What is MRSA?
Staphylococci or “staph” are bacteria that commonly live in the noses and on the skin of healthy people. Usually, the bacteria does not cause any harm. When it does, only minor infections generally occur. Methicillin-resistant staphylococcus aureus (MRSA) are specific strains (or types) of bacteria that frequently cause skin infections that have become resistant to some but not all antibiotics. Resistance means that the bacteria does not respond to commonly used antibiotics.
MRSA infections can occur in people of all ages in the community, including schools, daycare centers, military barracks, correctional facilities, and households.
What does MRSA look like? How is it spread?
“Staph” skin infections often begin when the bacteria enters the body through an opening in the skin. Common signs of any skin infection include redness, warmth, swelling, tenderness of the skin, and boils or blisters. MRSA is often mistaken for a “spider bite”.
It's important to know that not all skin infections are caused by MRSA. Not all skin infections are antibiotic-resistant. Only specific testing can identify the specific type of “staph” germ causing the infection.
MRSA can be transmitted through prolonged skin to skin contact or through surfaces or objects recently contaminated with drainage from an open lesion (sore).
How is MRSA treated?
Prompt medical attention is essential for any suspicious wound or lesion of the skin. Antibiotics may not always be prescribed as treatment of a “staph” skin infection, including MRSA. Sometimes, incision and drainage (opening the lesion to drain the infection) is the only necessary treatment. It is important to follow the physician's instructions and keep him or her informed of any changes. As always, if antibiotics are prescribed, take them as prescribed and finish ALL doses
How can “Staph” skin infections be prevented?
Good handwashing and hygiene practices, along with education, are keys to the prevention and control of illness, including MRSA in schools and non-school settings. Mass screenings, cancellation of extracurricular activities or closing of schools or other facilities are not recommended as measures to reduce the spread of infection.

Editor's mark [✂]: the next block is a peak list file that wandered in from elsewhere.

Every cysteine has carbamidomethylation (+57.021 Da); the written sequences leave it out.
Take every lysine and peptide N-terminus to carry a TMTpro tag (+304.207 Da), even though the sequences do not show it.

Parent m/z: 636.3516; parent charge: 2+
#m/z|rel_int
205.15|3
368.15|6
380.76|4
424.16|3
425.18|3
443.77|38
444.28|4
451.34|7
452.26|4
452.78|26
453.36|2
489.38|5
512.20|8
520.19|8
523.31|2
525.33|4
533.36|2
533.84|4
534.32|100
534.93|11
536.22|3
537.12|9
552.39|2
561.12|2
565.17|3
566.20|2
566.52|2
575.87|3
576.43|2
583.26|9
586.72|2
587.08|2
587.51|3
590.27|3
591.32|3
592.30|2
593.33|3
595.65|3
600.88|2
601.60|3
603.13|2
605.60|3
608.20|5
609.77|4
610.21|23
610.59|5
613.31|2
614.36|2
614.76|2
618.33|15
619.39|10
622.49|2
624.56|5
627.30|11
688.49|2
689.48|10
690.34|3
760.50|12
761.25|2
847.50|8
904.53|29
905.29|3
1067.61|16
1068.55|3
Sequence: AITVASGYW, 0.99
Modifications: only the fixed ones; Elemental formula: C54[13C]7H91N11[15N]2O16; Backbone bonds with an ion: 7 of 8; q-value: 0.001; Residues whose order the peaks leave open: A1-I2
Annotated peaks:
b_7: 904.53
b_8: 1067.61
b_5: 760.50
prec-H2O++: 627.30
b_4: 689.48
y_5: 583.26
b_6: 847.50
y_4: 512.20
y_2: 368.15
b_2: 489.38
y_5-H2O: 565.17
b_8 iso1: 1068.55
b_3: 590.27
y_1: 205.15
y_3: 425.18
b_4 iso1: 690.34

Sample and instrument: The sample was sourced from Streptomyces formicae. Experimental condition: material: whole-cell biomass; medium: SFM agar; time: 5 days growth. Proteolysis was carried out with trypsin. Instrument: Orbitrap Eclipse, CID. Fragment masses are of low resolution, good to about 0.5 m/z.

Encourage frequent hand washing! - after play, before eating, and, as always, after using the restroom. Alcohol-based sanitizers can be effective for periodic use, but should not replace the use of soap and water.
Use bath time and clothing change to interact with your child and inspect skin areas for any unusual rash, redness or breaks. Report any signs of infection to his/her doctor
Keep cuts and scrapes clean with soap and water and covered with a bandage
If area is unable to be covered, contact sports or activities should be avoided until infection has healed.
Encourage your child to avoid touching bandage and affected area.
Encourage child to keep fingers out of his eyes, nose and ears.
Do not share personal items such as blankets, soiled towels or clothing. Take soiled items home to be washed.
Maintain a clean environment. Pay attention to cleaning of play equipment after use with a diluted-bleach solution or germicidal disinfectant. This includes tables, play mats, sleeping cots or personal sports gear, such as helmets.
BE A GOOD ROLE MODEL!
Centers for Disease Control and Prevention - http://www.cdc.gov/